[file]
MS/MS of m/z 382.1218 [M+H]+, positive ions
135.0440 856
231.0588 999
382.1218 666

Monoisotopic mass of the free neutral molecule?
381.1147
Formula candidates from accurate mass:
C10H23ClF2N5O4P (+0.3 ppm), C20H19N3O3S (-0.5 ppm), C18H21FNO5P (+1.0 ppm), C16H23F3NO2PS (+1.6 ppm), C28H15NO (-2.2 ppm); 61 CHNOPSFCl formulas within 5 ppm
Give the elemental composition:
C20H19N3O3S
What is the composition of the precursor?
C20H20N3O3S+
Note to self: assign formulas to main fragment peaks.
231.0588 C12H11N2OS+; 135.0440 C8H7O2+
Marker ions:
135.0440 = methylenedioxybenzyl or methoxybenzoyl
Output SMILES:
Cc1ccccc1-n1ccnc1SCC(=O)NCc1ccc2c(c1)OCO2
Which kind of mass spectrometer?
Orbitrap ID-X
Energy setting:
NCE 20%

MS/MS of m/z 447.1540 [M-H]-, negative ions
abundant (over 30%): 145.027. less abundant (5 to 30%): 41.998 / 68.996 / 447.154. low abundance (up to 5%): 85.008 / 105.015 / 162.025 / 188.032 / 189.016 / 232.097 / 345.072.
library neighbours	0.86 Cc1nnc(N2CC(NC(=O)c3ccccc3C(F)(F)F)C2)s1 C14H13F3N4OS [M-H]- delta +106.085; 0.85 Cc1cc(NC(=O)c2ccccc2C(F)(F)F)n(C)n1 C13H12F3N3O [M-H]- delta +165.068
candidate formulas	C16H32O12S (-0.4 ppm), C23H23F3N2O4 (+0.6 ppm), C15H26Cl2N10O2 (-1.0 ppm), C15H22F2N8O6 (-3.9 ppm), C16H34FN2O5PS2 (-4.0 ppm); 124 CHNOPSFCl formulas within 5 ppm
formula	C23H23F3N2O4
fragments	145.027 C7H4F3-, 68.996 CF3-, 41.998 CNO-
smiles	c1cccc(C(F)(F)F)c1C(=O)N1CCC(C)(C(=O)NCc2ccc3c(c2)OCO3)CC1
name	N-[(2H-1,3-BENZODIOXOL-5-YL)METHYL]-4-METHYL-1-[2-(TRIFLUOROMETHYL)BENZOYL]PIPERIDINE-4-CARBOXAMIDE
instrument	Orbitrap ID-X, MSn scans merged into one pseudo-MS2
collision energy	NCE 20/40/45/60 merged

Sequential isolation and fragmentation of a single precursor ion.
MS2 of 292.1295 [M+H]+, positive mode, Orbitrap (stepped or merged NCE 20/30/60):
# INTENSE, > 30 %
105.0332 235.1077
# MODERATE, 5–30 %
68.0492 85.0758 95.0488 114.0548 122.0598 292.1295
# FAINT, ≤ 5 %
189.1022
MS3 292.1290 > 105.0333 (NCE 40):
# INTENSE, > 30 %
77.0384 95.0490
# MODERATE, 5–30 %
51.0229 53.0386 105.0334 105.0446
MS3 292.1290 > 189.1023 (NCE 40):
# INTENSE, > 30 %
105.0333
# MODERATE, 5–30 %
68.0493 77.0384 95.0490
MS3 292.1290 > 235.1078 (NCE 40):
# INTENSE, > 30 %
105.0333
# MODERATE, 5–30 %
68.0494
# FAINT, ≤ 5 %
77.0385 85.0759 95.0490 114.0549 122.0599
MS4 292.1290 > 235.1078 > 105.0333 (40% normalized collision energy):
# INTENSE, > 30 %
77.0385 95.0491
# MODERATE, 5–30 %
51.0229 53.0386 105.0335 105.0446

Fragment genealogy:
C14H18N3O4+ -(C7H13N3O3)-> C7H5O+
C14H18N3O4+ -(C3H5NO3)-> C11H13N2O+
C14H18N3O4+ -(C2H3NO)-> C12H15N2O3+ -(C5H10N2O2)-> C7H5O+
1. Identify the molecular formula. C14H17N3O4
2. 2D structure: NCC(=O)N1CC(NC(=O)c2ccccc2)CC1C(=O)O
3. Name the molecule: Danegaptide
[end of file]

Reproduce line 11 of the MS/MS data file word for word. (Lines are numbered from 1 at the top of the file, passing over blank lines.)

What is the composition of the precursor?